IMAN’s ambassadors are very passionate about issues that affect Chicago neighborhoods. They bring that same enthusiasm to their weekly collaborative sessions. During these sessions, CAs engage in team building, enrichment of leadership skills, and event planning. Over the past three weeks CAs have learned effective relational-meeting skills, articulated their ideal vision of community revitalization, and continue to work in their individual focus areas. In fact, they’re capturing all their endeavors with flip cams, as they’ll soon be putting together a video montage chronicling their time working with IMAN.

Friday February 25, 2011 is the general public’s first chance to meet these folks in the flesh. They’ll be in full attendance at the Chicago Urban Arts Society, the venue for IMAN’s Community Café that night. That’s right; Community Cafe is expected to be a blast, as CAs have worked hard to ensure its success. Artists are booked, the stage is set and with a theme as hip and relevant as “Healing Planet Rock,” this month’s Community Café will be one for the record books. This is just the tip of the iceberg; there’s much more to come from these burgeoning community leaders.

Reppin’ A Movement

I had recently attended a Wu Tang Clan concert in February where Rhymefest featuring Zzaje was one of the opening acts. So I was very excited when I saw Rhymefest’s name on the panel for “Reppin a Movement: Hip Hop, Spirituality & the Politics of Change”. The full panel consisted of Rhymefest (hip hop educator), Brother Ali (hip hop artist), Cap D (IMAN Board Member, lawyer and EmCee), and Jacinda Bullie (Co-Executive Director of Kumba Lynx). The moderator for the event was Dr. Rami Nashashibi (Executive Director of IMAN). The event was held at the University of Chicago International House on February 10th.

The forum attracted people from all walks of life, from religious to secular, from young to old, and from the inner-city to suburbs. All the artists are Muslim and converted to Islam. In responding to the questions asked by Dr. Nashashibi and the audience, the artists spoke about Spirituality, Politics of Change, and Hip Hop as an industry. The artists also spoke about their upbringing, the direction hip hop is going in, their conversion to Islam, social consciousness, civic and social change, and how spirituality plays a part in their daily life.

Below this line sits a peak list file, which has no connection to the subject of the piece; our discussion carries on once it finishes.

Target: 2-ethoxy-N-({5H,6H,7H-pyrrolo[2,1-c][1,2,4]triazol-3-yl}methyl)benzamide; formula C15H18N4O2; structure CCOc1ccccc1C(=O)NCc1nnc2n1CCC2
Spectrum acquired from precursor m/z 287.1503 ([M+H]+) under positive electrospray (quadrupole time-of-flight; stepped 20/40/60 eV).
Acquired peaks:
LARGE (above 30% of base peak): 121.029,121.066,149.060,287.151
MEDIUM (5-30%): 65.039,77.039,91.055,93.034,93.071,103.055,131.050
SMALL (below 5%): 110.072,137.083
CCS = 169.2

The forum created a space for the audience and the artists to engage at a deeper and more intimate level. I have attended concerts performed by Rhymefest, Brother Ali and Cap D, and I own their CDs. After attending the forum, I am able to resonate with the their music as I learn more about the artist’s life and the stories behind the music. I have a new found respect and appreciation for the artists and their work. I look at them as poets who are telling a story from their point of view. I would like to thank IMAN and other organizations for producing such an auspicious event.

February’s Muslim Run Forum

With our key Muslim Run campaign leaders lined-up against the walls, February’s community forum began. After briefing the crowd on exactly what the campaign means and its importance to the community, we almost immediately transitioned into work! Generally, community forums bring together leaders to get feedback on IMAN’s projects, but the goal of this forum was to gain such feedback and create concrete plans for the direction in which to move this campaign.